In the not so distant future, America's skies will be full of . . . drones.
What could go wrong?
It's just technology and technology is neutral, or so the forces of mainstream capitalism assure us. Drones are an emerging market, with worldwide sales expected to double in the next decade, to $11 billion, if not much more. And these will be good drones, the kind that look for lost children or leaks in pipelines, the kind that catch criminals.
What disturbs me about all this -- what feels utterly unexamined in the mainstream coverage of this looming techno-makeover of our world -- is:
A. Why is there such an emerging market for drones?
B. Why does the fact that some people will make lots of money on drones make their domestic mega-debut a done deal and what are the implications of the fact that potential profit for the well-connected is the lodestar of our future?
C. What might Drone World look like 10 or 20 years -- or seven generations -- down the road? And why does that not seem to be a concern of government; that is to say, why in an alleged democracy is there so little public discussion about the world we're creating for our children and all succeeding generations?
Even the red flags of concern -- about privacy or "Big Brother" -- that some people are waving about domestic drone proliferation seem depressingly limited, especially because this is the only downside the corporate media bother to acknowledge. Passing legislation that prohibits drone surveillance without a warrant is a good idea, of course, but I have no faith in the power of law to protect us from the sort of social forces that drones enable.
Even unarmed drones are extraordinary tools of domination. But how strange, how naive, to ponder the future of domestic drones without bothering to notice their current widespread usage as tools of murder and terror.
They've seduced the Obama administration into playing video game war in Central Asia on the pretense that killing alleged terrorists, and anyone else in the vicinity, is keeping America safe. Drones are more than just useful tools; the fact that they bestow such remarkably precise power on those who control them makes them truly dangerous appendages if the controllers are smitten with their own righteousness.
And righteousness combined with lethal power is militarism -- which Jeff Cohen, in a recent speech at the National Conference on Media Reform in Denver, called "the elephant in the room" and "arguably our country's biggest problem." Only the rest of the world is aware of the U.S. addiction to militarism. In the circles of consensus power that govern the United States, including the mainstream media, there's no such thing. In those circles, there are only our economic interests and our security, which add up to perpetual war.
We live in a society that requires enemies, and my guess is that, however much the promoters of drone technology extol the positive uses of drones -- finding lost children and lost hikers, aiding in wildfire containment, natural disaster rescue assistance, monitoring the weather, scouting film locations (!) -- their primary use will be in us-vs.-them situations. People who live in gated communities, secure in their "us" status, may see no problem with this, but for members of oft-targeted groups, the concerns about domestic drone usage, and the possibility of what the ACLU called "mission creep," are hardly abstract.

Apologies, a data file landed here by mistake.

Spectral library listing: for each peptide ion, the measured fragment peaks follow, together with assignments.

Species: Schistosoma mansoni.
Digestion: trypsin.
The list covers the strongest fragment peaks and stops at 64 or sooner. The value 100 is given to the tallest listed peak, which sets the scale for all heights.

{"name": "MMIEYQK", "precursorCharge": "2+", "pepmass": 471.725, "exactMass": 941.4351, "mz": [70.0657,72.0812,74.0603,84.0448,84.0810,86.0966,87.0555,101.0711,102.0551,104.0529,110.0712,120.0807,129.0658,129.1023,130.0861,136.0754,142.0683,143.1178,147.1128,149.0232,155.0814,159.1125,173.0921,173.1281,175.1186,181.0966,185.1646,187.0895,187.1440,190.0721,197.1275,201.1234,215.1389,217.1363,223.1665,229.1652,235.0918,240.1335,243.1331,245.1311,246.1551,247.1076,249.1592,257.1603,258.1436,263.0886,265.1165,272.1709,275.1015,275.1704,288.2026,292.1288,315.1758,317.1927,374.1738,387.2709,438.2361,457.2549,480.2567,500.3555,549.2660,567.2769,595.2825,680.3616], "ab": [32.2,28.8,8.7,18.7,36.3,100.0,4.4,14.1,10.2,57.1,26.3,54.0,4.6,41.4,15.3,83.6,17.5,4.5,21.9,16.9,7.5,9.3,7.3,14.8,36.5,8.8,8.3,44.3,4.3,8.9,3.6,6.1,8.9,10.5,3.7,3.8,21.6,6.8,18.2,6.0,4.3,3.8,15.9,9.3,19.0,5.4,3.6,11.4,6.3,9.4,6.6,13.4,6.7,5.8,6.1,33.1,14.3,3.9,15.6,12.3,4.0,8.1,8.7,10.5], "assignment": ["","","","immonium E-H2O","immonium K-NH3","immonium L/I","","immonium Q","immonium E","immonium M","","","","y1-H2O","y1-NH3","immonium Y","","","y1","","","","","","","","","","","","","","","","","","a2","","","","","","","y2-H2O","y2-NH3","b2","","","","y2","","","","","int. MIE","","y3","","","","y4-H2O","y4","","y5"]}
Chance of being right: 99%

"Even when laws do apply, constraints on law enforcement have a tendency to slacken when communities of color are the subjects of observation," Seth Freed Wessler and Jamilah King note on the website Colorlines.
Citing a warning from digital watchdog group Electronic Frontier Foundation, they add that "there's currently no legal firewall stopping the government from equipping drones with rubber bullets, tasers or other so-called 'non-lethal weapons' that research suggests get deployed on people of color at higher rates and that mirror other kinds of police violence."
How hard is it to imagine the "war on terror" going domestic? It already has, of course, by other names. My point is that it's absurdly naive to envision domestic Drone World without factoring the dark side of U.S. militarism into the mix. Drones do not empower empathy. They empower its opposite.
Even the LA Times story quoted above, about the competition among states to get selected by the FAA as a drone test site, alludes -- humorously -- to the militarism lurking behind the drone craze. The story pointed out that Ohio's pitch to get a test site included the fact that the state "was home to development of the 'world's first unmanned aerial system,' a sort of flying bomb known as an 'aerial torpedo' developed in 1918."
The fun is just beginning.
(Robert Koehler is an award-winning, Chicago-based journalist and nationally syndicated writer. His new book, "Courage Grows Strong at the Wound" (Xenos Press) is now available. Contact him at email@example.com, visit his website at commonwonders.com or listen to him at Voices of Peace radio.)